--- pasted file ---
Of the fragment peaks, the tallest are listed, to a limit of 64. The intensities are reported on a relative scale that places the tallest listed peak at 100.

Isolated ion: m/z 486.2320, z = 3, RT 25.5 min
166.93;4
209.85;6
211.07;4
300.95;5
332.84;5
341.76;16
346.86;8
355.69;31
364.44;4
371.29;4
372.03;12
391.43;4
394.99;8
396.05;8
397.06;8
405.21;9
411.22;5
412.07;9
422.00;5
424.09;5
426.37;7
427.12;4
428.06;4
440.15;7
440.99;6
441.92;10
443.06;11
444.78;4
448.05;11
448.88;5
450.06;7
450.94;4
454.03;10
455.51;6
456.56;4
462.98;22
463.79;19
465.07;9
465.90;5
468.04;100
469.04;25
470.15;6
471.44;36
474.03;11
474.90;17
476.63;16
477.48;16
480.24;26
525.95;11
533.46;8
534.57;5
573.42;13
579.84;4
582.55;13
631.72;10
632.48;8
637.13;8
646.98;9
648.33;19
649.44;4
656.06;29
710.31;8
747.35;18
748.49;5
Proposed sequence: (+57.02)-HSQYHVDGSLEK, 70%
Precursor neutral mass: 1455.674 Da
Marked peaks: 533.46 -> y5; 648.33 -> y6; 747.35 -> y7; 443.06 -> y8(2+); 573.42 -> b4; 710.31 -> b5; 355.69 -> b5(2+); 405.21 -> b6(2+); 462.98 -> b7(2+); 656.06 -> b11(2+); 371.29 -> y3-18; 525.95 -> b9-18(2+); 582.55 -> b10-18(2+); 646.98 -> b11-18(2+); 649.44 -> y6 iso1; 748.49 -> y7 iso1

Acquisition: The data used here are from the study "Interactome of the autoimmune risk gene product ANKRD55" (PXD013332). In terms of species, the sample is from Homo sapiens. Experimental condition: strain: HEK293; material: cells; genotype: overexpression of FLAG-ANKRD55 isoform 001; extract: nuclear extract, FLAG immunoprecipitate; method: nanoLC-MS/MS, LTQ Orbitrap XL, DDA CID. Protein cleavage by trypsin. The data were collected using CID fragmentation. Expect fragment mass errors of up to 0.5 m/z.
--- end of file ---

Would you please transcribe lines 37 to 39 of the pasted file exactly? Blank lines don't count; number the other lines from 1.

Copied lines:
456.56;4
462.98;22
463.79;19